Music is a big part of a teen’s life. Your favorite songs seem to have the perfect lyrics, describing exactly the way you feel. Or the beat might be just the right rhythm to mirror your thoughts and feelings. Music, no matter the song or the style, can be a great tool to get in touch with emotions and the rhythm of your life.
In fact, because music can be so healing, there is modality that uses music to help others heal. It’s called teen music therapy. Music therapy can include using songs and music in general to help a person heal, and it’s usually done in a therapeutic environment. It includes playing music or creating music in order to help manage physical, emotional, or cognitive challenges. Especially in teens, using music as a healing tool, can help to stimulate creativity and boost self esteem.
Typically, a music therapist is trained to use music with their clients in order to bring about change. Often, teen music therapy involves listening to music, but in many cases, it can involve creating your own music. In fact, artistic expression can be incredibly rewarding. You can get deeply in touch with yourself and enjoy the pleasure of self-expression. When you are creative, you have the opportunity to get in touch with what’s inside of you. You can access what you want to express, including what you need to express but haven’t had the courage to do so.
The benefits of music therapy include:
- Reduces levels of stress.
- Encourages the relaxation response.
- Lowers blood pressure.
- Lessens symptoms of depression.
- Elicits positive emotions.
- Can become a coping tool for challenging moments
- Elicits creativity and inspiration in someone.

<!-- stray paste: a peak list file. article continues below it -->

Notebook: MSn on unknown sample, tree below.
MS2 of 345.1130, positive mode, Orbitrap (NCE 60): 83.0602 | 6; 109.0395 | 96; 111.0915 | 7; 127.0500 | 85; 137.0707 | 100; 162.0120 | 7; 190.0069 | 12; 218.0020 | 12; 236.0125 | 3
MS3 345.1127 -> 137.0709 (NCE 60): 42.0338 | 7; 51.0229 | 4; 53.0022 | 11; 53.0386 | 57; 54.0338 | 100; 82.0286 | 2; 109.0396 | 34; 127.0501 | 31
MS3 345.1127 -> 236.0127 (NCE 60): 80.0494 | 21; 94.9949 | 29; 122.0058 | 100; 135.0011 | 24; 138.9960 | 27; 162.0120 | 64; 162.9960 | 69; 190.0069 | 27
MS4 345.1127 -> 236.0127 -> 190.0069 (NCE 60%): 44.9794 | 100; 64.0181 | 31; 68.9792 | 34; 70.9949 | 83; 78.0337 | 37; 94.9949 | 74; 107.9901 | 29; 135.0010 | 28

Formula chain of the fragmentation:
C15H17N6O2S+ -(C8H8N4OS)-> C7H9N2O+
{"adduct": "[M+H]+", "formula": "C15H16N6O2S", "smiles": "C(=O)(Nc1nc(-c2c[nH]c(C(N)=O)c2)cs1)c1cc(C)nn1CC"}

- Fosters optimism
- Boosts the immune system
- Promotes overall healing
- Improves levels of concentration
- Can reduce muscle tension
- Can be used to help manage chronic pain – instead of drugs and alcohol
- Can be used as an antidote to boredom (Boredom can often prompt people to drink or use drugs.)
- Can facilitate an emotional release
- Can be used as a tool in recovery
- Can be used to elicit positive memories
Typically, music is used in conjunction with other tools in therapy. If you love music and you’re in therapy, consider bringing music into your session as a way to talk about something. For instance, if you’re angry, bring in a song that expresses what you’re feeling. You can listen to it together with your therapist and the two of you can discuss it. Your therapist may be using tools you’re not aware of, but the music can get you going on a subject that might be hard to bring up or discuss otherwise.
To get the most out of a music therapy session, it’s best to work with a qualified professional who has been trained in the use of music for healing. You might find one at a teen treatment center or in your local neighborhood. If you’re struggling with an issue and if you’re not already in therapy, talk to an adult you trust about finding a music therapist to work with. Music can help to heal and alleviate the struggles in your teen